It’s also probably why, as I mentioned in that previous post, after I pointed out to my son Harrison, then age 14, that the Vernon biography was dedicated in essence to him and his brother, he said, “Dad, you should have written something else.”

“Like what?” I asked.

“You should have written,‘To my sons, Courtney and Harrison, who will never read this book.’ ”

How true.

Shhh…It’s a Secret!

As you know from previous postings, we are programming the Masters of Magic series as part of Luminato, Toronto’s superb festival dedicated to creativity and the arts. Tickets go on sale to the general public on April 15th through Ticketmaster.ca.

We’re pleased, however, to offer you the opportunity to purchase your tickets in advance of the general public by using a secret password. No, it’s not “Open Sesame”. The code is “IMAGINE”. Yes, all capital letters.

You can use it anytime from April 5th to 14th to purchase your tickets. Simply visit Ticketmaster.ca to order your tickets and, when prompted for the code word, enter the word IMAGINE.

Just remember, it’s our secret!

 

The Oldest Trick in the Book

I’ve just finished reading “Cowboys Full – The Story of Poker” by James McManus.  McManus, you may recall, parlayed his fifth place finish in the World Series of Poker championship into Positively Fifth Street, a New York Times bestseller.

Although I am interested in the history of poker, I’ve never been too interested in Texas Hold’em. I’ve always thought that the game’s most celebrated players were cheats. The game – their game – is a scam. While McManus may have set out to glorify the history of poker, and lionize the current crop of players, for me his book did the exact opposite.

If one considers the sources cited, McManus knows very little about cheating. It is only near the end of the book, after he has given the play by play of some of the most publicized games, that he discusses the game’s dirty secret: collusion – two or more players acting in concert to affect the outcome of the game, and the tournament.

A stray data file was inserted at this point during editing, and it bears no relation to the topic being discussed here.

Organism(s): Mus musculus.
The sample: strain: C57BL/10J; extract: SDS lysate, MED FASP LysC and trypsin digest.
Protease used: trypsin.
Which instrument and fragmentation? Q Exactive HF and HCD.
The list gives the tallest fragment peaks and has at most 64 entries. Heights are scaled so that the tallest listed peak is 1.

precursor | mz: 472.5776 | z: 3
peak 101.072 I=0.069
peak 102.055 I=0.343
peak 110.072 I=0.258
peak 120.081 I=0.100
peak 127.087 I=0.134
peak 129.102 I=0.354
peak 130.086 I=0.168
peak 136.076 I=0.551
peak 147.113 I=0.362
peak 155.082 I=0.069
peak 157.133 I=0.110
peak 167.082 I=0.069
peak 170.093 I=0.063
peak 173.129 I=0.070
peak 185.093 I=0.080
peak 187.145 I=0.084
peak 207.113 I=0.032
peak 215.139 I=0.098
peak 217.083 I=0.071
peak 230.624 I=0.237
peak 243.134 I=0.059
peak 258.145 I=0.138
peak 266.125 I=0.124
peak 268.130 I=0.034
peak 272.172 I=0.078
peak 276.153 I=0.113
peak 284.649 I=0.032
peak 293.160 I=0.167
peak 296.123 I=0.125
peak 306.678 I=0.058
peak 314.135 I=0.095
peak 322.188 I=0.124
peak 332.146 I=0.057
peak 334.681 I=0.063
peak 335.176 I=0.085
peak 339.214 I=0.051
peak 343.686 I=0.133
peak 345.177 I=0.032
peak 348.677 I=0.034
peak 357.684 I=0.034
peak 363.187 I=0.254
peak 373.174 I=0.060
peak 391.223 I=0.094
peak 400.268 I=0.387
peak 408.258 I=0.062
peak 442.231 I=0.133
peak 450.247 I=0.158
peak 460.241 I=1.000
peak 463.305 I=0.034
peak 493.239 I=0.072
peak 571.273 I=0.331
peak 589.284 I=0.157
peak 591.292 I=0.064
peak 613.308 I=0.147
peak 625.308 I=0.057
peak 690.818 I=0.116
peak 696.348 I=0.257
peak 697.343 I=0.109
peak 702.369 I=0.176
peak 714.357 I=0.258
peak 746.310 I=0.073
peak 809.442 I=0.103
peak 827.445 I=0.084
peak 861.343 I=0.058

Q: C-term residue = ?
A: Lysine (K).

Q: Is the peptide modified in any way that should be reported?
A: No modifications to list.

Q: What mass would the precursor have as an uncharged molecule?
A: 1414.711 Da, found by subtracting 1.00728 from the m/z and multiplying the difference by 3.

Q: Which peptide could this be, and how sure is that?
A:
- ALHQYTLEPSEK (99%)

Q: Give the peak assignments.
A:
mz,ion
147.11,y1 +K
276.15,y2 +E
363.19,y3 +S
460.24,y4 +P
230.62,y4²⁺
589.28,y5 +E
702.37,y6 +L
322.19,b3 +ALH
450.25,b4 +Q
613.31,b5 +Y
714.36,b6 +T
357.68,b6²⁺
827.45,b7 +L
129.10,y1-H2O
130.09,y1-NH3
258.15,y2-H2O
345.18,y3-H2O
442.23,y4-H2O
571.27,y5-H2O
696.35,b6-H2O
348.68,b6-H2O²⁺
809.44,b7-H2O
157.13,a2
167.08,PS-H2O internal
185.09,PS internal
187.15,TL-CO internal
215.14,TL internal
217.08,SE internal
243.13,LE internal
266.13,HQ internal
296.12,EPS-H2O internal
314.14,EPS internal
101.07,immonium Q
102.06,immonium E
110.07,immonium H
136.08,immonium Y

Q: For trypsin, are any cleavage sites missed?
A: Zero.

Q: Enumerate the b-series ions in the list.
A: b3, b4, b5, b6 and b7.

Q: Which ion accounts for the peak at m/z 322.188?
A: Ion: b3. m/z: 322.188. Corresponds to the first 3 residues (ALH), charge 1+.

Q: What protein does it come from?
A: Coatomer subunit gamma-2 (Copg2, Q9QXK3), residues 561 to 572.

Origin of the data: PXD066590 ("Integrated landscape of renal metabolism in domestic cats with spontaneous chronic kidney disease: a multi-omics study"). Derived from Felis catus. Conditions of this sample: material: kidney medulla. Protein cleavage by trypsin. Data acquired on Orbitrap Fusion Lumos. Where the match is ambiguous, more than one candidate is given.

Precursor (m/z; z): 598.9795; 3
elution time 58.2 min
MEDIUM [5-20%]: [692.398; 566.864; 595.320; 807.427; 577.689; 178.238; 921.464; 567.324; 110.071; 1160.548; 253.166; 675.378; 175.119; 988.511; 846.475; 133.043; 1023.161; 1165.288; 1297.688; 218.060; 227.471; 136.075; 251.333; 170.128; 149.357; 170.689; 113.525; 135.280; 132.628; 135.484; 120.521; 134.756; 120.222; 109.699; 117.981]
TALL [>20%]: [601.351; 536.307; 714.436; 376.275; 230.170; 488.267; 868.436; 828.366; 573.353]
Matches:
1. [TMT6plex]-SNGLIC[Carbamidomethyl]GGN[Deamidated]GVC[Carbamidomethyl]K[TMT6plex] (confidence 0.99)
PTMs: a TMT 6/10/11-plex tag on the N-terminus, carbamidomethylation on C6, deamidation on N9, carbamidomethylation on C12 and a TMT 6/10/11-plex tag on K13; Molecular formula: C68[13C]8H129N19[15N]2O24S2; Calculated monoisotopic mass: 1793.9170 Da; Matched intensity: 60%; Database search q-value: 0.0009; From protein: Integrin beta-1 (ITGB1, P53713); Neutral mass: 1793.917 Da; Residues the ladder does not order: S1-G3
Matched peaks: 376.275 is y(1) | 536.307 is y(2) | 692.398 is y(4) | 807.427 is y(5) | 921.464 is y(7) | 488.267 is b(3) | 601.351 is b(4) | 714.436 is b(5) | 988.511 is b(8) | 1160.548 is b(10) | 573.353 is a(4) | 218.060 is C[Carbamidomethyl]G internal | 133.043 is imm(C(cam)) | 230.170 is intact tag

One way players collude is to self-insure: each person getting a portion of the winnings of the other members of his or her team. Sadly, McManus describes this as “legitimate”. On page 290, he writes,

(A note about deals: to insure themselves against spikes of tournament poker in general, many players legitimately trade or sell percentages of their action either before the tournament begins or upon making the final table. In 1983, for example, Johnny Chan had 20 percent of both Peate’s and McEvoy’s action.  Because each finalist had sold other pieces of himself before the tournament, the still unknown Chan netted more than either of them.)

Part of the mythos of poker, however, is that it is every man (or woman) for himself.  When one goes “all in” he does so with the knowledge that he may lose everything. Well, apparently not. Unbeknownst to others at the table, my “all in” is only 80% in because my undisclosed partner is going to give me 20% of his winnings, and vice versa. This will certainly affect play, particularly in the early stages, where players blitzkrieg those who wait for the ideal hand in order to capture as many small blinds as possible to build an insurmountable position.

Collusion can manifest itself in other ways. McManus finally discusses some of them near the end of the book. On page 406 he writes,

The most common form of cheating at poker these days is collusion. At a live table, colluders can signal the contents of their hands to each other, building pots when one of them has a strong hand. During tournaments, teams of cheaters pass around chips, usually from the members who have fallen behind to the one with the largest stack. The chips can be transferred by hand during a break or, at the table, by raising up a pot together before one of them folds, a maneuver called dumping. In either case, the beneficiary is given a big leg up toward reaching the final table, where whatever price money he wins will be split with his cohorts.

McManus appears to call a spade a spade on page 416:

Any form of collusion is illegal and unethical. This obviously includes teaming with partners to raise and reraise other players, but it also includes soft-playing each other – not betting strong hands, for example. Even if a friend is short-stacked a few places out of the money, not raising his blind with raiseworthy hole cards is cheating. Many such rules must be self-enforced, in much the same way that a PGA player uses the honor system to add a stroke for grounding his wedge in a sand trap, even if he’s the only person who could see or feel that it happened.

And yet, he appears oblivious to the form of collusion he embraces in the very next paragraph,

Another note about deals: Second place in a tournament usually pays about twice what third pays but only half what the winner receives. Thus, making a deal with fellow finalists often makes sense, especially when three or four players have similar stacks and the blinds are disproportionately high, in which case luck more than skill with determine the finishing order. A typical deal would involve dividing 90 percent of third- through first-place money equally among the last three players, then playing on for the bracelet (or trophy) and the remaining 10 percent of the money. But if you offer your opponents a deal, or vice versa, negotiate with the understanding that all deals are voluntary.

The ethics, it would appear, change to fit the situation.

Sadly, while it is nice to say forewarned is forearmed, the only sure way not to be cheated is to not to play.

But you knew that.